Blur can be controlled at the point of capture and in postprocessing. Thoroughly understanding your postprocessing options will help you make choices about when and how to control blur in your images before, during and after exposure.
Just as Gaussian Blur is the go-to simple synthetic blur you use again and again, Lens Blur is the go-to sophisticated analog simulation blur you’ll use most. Lens Blur is the filter that most convincingly simulates lens bokeh (the quality rather than the amount of blur). The differences between it and other filters are best seen in small patches or points of light. Where other blur filters might reduce these points of light uniformly or remove them altogether, Lens Blur transforms them into semitransparent shapes, mimicking the look and feel of effects produced by a camera lens iris. Lens Blur offers six Shapes to choose from: Triangle, Square, Pentagon, Hexagon, Septagon and Octagon.
You can control the amount of blur with Radius, further spread and smooth the effect with Blade Curvature, and turn the angle of the shape with Rotation. You can control the Brightness of Specular Highlights and the Threshold at which they appear. Adding simple Noise (Uniform or Gaussian) in this interface adds extra convenience should you want to compensate for the super-smooth, sometimes synthetic-looking effects digital blurring can produce. For more control over noise, use another filter like Grain or a plug-in like RealGrain on a separate layer. (See my previous DPP column.)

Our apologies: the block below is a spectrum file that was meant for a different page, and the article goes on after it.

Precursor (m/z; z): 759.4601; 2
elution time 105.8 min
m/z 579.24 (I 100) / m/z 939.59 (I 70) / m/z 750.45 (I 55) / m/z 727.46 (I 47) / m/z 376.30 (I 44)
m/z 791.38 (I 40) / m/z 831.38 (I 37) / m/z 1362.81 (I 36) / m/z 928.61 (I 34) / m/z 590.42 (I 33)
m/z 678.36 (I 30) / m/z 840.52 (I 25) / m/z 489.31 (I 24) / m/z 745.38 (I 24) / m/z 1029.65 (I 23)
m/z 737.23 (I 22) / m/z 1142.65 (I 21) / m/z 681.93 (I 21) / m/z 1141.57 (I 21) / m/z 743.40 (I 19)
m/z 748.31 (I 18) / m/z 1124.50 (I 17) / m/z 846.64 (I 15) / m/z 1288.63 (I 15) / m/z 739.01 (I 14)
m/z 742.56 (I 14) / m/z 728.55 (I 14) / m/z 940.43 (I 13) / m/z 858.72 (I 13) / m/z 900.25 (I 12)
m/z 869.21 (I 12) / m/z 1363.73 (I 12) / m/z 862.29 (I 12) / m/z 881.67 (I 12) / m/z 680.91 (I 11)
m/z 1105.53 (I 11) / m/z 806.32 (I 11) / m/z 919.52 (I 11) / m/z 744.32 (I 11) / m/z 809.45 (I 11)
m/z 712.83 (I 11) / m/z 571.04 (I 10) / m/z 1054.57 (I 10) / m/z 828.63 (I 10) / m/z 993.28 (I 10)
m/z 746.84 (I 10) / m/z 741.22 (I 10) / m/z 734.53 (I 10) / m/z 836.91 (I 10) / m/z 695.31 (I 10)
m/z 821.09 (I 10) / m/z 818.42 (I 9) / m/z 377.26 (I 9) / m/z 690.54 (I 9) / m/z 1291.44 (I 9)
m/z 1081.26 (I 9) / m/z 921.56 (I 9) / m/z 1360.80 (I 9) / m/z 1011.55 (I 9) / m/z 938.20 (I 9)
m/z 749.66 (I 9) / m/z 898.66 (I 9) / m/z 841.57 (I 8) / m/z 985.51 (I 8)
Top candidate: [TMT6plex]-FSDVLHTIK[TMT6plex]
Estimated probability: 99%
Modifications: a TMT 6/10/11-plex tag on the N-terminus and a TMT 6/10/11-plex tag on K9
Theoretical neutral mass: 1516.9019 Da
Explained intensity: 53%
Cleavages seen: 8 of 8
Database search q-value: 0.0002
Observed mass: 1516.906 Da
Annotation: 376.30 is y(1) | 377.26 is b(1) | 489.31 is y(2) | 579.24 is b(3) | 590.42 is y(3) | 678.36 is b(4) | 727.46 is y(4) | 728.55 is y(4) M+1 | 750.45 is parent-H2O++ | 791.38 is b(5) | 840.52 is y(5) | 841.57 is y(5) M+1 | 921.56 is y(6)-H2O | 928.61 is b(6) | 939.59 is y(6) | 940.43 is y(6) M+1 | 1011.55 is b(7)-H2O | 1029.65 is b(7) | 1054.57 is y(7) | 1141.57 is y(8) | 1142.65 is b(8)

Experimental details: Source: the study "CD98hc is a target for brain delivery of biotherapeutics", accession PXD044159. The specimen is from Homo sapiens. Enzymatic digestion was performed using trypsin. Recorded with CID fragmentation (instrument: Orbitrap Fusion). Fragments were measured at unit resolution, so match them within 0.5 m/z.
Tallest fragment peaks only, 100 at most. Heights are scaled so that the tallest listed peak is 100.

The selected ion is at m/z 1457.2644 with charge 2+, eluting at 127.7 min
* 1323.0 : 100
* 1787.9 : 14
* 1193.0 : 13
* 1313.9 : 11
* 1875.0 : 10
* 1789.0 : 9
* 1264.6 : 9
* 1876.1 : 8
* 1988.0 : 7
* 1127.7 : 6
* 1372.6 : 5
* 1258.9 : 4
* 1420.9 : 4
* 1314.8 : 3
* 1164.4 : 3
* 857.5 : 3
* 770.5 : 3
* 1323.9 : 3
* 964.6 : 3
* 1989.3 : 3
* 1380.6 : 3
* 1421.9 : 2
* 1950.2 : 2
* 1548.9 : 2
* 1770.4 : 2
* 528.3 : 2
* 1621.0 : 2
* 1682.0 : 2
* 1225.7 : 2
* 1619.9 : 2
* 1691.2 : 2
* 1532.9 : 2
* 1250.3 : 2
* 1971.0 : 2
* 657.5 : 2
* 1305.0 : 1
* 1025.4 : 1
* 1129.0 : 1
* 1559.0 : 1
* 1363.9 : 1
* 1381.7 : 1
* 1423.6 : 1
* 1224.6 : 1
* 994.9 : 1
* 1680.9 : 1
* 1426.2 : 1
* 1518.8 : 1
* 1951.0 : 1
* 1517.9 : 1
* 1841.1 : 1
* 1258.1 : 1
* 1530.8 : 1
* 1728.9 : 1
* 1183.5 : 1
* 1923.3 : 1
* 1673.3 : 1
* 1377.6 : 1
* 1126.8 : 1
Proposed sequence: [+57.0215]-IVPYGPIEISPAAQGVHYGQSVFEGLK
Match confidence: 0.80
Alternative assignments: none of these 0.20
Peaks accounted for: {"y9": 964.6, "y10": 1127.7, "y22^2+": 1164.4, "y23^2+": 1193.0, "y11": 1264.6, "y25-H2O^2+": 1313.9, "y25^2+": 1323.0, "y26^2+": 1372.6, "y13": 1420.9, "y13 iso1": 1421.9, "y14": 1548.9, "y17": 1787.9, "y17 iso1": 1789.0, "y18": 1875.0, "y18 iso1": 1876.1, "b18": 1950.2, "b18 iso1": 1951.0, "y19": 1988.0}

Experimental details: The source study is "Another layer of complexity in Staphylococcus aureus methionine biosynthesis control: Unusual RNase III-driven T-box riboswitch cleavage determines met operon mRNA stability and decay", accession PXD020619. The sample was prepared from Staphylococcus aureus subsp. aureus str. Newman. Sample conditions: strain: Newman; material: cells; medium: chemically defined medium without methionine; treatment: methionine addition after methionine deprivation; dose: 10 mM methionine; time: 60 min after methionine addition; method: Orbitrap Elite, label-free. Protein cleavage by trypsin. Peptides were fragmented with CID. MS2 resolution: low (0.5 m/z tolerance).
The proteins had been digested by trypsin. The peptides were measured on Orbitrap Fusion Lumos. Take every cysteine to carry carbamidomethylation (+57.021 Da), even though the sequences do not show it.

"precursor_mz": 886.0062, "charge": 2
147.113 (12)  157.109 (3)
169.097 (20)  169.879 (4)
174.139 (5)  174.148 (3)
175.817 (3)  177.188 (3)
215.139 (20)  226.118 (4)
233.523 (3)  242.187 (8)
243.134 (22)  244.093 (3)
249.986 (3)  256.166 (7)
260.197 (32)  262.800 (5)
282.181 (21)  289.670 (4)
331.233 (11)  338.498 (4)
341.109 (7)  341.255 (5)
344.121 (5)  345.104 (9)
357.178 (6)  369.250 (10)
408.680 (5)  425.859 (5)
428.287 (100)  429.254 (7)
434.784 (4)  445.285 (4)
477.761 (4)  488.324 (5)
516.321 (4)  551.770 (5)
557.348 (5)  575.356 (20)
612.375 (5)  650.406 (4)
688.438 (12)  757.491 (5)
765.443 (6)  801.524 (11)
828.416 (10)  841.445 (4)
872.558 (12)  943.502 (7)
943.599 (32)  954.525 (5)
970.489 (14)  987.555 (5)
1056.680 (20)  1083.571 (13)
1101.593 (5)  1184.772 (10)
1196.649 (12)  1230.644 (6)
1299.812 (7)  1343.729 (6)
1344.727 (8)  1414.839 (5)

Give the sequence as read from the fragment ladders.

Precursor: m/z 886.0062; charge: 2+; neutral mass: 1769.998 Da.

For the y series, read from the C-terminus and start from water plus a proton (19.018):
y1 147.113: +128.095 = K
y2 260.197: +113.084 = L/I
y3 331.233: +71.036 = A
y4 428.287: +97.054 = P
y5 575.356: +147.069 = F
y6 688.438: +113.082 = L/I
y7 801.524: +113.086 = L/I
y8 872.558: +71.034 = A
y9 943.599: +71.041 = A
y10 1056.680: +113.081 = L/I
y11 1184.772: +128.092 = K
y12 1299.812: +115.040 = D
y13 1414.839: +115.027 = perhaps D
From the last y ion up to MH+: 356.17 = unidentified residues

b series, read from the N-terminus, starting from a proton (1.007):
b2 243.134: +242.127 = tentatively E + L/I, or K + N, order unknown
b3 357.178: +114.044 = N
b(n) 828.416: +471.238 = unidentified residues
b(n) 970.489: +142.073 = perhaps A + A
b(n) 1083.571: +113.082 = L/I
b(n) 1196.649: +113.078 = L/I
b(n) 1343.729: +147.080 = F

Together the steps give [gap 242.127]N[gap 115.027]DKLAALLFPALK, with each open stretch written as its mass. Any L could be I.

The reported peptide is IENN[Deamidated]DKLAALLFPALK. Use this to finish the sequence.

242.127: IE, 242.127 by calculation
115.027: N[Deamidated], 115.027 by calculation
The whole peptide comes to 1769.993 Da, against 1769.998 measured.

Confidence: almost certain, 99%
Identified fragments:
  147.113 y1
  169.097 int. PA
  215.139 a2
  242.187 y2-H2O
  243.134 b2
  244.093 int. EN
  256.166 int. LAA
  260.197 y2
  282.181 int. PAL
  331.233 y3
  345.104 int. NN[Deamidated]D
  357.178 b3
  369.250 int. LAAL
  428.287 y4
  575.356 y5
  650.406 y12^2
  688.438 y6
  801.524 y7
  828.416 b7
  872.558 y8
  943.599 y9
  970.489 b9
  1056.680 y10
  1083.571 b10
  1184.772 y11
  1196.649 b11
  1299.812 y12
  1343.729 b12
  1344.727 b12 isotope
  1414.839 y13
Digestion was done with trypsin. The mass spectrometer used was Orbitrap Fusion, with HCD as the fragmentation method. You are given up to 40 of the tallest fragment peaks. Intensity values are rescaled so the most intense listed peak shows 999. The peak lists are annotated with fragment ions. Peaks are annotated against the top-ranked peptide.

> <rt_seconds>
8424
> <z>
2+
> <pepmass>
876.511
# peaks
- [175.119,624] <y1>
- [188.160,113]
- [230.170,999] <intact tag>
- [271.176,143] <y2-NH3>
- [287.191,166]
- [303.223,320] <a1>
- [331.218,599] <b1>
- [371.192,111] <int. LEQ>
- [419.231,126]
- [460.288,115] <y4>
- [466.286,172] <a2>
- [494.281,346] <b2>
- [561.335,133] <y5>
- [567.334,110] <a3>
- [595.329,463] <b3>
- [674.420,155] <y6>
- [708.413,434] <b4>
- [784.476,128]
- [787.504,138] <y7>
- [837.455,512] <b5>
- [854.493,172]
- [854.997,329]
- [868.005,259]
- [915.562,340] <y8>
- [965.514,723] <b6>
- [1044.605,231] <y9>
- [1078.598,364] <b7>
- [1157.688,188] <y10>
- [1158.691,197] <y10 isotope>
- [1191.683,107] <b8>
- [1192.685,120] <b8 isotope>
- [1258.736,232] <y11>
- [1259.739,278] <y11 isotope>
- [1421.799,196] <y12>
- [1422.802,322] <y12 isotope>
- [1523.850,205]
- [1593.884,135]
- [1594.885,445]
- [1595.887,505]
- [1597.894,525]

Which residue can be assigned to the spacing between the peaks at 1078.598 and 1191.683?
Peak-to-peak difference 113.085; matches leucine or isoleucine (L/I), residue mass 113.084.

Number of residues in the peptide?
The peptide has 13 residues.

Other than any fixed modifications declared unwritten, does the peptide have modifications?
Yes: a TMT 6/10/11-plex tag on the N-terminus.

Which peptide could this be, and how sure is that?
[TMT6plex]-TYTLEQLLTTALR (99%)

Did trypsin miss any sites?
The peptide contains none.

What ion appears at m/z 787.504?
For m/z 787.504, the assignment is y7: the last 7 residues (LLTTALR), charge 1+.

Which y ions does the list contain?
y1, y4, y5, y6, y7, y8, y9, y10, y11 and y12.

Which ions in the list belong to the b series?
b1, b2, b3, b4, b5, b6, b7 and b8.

In addition, you can apply the filter selectively by loading a mask channel or Depth Map and use the Blur Focal Distance slider to control the amount of the effect. Complicated at first glance, you’ll find you most frequently use the four controls of the Iris section and two controls of the Specular Highlights section. This one is worth mastering.
(Note that Lens Blur isn’t available as a Smart Filter because it can make calls to an alpha channel, which, if deleted, would prevent the filter from working. You can enable Lens Blur to work as a Smart Filter by visiting the Adobe website and downloading the Enable All Plugins script from the Adobe website (www.adobe.com). Place the script in the folder Presets > Scripts. Then go to File > Scripts > Browse, and Load the script.)
In Part 2 of this series in
the January/February 2014 issue of DPP, we’ll cover Blur Tools, Smart Filters and more.
John Paul Caponigro, author of Adobe Photoshop Master Class and the DVD series R/Evolution, is an internationally renowned fine artist, an authority on digital printing, and a respected lecturer and workshop leader. Get access to a wealth of online resources with his free ennews Insights at www.johnpaulcaponigro.com.